Through the years, not much has changed in how film rental agreements work. However, the pandemic has had a profound impact on the movie industry as a whole, allowing some studios to make unprecedented moves: showing premiere movies simultaneously on streaming platforms and in theaters. This completely changes the rules of the game – as movie theater attendance will undoubtedly be affected. For this reason, CMX Cinemas is engaging in conversations with studios to reach an agreement beneficial to both the industry and the customer.

The average ticket price in the U.S. is approximately $9, of which approximately $5 is paid to studios as film rental(2). In other words, movie theaters earn an estimated $4 per ticket at the box office, of which approximately $2 covers labor and approximately $2 goes to the landlord – basically leaving cinemas with earnings of popcorn, candy, beverages, and food items, much more like a restaurant or bar, to cover other operating expenses and be able to realize a return on its investment (the investment is typically much higher for a theater than for a restaurant or bar).

If studios show their movies on their own streaming platforms at the same time as in theaters, naturally, attendance in theaters will suffer, and revenues will shrink. An analysis by CMX Cinemas shows that attendance in theaters will be reduced by at least 30% in the opening weeks, and therefore film rental should be back to approximately 27% or less in order to ensure actual theater profitability is unaffected.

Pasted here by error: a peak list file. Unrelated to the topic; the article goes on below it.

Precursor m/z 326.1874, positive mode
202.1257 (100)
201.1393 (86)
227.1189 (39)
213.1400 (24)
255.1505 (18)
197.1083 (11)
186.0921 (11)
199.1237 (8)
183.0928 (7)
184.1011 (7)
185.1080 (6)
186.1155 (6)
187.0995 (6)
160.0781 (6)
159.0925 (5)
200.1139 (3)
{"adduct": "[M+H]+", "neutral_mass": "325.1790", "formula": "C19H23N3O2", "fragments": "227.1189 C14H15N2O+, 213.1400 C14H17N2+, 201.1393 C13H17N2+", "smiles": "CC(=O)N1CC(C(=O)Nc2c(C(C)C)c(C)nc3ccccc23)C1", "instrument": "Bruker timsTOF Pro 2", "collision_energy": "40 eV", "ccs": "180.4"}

So, how can an industry survive if a large percentage of its attendance and profit vanishes? At CMX Cinemas, we believe that film rental should be reduced from the current 57%(2) if the ‘window’ (number of days between theater release and streaming platform release) is drastically reduced or eliminated. If there were a 50% attendance loss, it would require theaters to pay a 7% film rental to maintain profitability; studios will compensate for the film rental reduction via their streaming platform fees.

In the end, the movie theater industry is about partnerships: we partner with studios and landlords to offer guests an experience unmatched at home or on a mobile device. CMX Cinemas is committed to renewing this partnership agreement to provide the best experience to customers and to promote the industry. CMX Cinemas, through its successful reorganization process, was able to reach agreements with landlords – developing an unprecedented fair rent structure. It is now the time for the studios to engage in partnerships that allow us to continue offering the best movie-going experience to our guests.

(1) Entertainment Industry Economics: A Guide for Financial Analysis, by Harold L. Vogel Page 88.

(2) Average of U.S. Operations of publicly traded movie theater companies, as presented in their US SEC Filings of 2019.